[MONSIEUR VERDOUX screens Friday May 20th at 9:45pm and Saturday May 21st at 5pm at the Cleveland Cinematheque.]
Review by Charles Cassady Jr.
MONSIEUR VERDOUX is often said to be based on an idea by Orson Welles, but anyone over the age of facebook should recognize it as the old, oft-filmed Bluebeard fairy tale dressed up for the mid-20th century. Verdoux (Chaplin) is an elegant, well mannered Frenchman who supports his adored, crippled wife and their child by methodically marrying and murdering rich, elderly and-or vulgar women. Finally he meets his undoing when he targets a loudmouthed young lottery winner who proves more difficult to kill than anticipated. The late Martha Raye, better known to the modern hoi polloi as a TV commercial pitchwoman for denture cream (and to WWII G.I.s as a USO entertainer) is a real scream as his most frustrating target.
Not a drop of blood is shown in this polite picture, but the darkness around the edges of the genteel and ultimately sad black comedy still disturbs. The dapper Verdoux defends his crimes as a logical response to 1930s bank failures and fascism and points out that he's just taking a few over-privileged and unimportant lives to sustain his struggling household - while generals and statesmen who slaughter thousands for material gains in war are hailed as great men and patriots.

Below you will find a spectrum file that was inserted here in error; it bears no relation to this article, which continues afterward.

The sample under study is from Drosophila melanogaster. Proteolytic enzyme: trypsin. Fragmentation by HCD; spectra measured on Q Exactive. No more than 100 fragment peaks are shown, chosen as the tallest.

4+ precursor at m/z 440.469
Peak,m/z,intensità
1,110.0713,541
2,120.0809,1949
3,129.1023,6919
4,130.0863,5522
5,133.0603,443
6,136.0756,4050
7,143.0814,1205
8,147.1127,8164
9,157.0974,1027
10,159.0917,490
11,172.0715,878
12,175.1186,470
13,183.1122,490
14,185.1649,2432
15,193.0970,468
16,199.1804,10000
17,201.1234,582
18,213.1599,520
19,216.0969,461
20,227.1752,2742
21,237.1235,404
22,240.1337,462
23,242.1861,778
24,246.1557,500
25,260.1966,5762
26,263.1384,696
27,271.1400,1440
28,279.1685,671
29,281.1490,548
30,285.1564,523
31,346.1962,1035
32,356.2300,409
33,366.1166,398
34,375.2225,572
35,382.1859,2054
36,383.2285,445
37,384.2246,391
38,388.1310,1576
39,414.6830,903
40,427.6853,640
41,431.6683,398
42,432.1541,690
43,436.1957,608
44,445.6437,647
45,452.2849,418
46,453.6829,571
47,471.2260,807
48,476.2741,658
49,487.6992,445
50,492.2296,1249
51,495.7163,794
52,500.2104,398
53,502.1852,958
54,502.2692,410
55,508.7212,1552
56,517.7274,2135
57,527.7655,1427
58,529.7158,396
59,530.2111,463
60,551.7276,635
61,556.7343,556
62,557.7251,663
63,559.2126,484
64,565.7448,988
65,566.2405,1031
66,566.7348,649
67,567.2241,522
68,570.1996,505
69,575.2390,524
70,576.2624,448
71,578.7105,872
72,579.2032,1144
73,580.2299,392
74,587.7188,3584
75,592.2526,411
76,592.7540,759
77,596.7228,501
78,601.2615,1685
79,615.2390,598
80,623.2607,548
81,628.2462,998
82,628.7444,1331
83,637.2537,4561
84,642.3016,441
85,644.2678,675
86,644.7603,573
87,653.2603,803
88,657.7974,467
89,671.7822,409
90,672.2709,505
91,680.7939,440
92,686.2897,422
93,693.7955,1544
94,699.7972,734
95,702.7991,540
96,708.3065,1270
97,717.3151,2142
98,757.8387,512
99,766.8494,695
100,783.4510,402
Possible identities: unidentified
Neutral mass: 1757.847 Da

You're left wondering how much of that is Verdoux self-justifying, and how much is the creator of the beloved Little Tramp speaking his much-troubled mind. The movie failed at the box office, arriving on the scene at the time Chaplin was weathering accusations of a rather creepy and libidinous personal life (guilty) and being a Communist (not guilty; Chaplin even won a libel suit against red-baiting newspaper columnist Hy Gardner but the PR damage was done). Much later - after Chaplin left a hostile America for Europe - MONSIEUR VERDOUX was re-released to the critical acclaim it deserves - or at least, to audiences who learned to embrace serial killers as matinee idols.
I hope the Chaplin estate isn't as eager for the remake-rights dollars as John Carpenter and Wes Craven have been in letting their own properties get rebooted with new actors. No matter what whiz-kid movie brat has it in mind, I don't think I'd care much for a PG-13-rated MISTER VERDOUX, probably starring Russell Brand or Jack Black trying to do in Betty White. Doubtless with a happy ending voted on by audience test screenings. (3 out of 4 stars)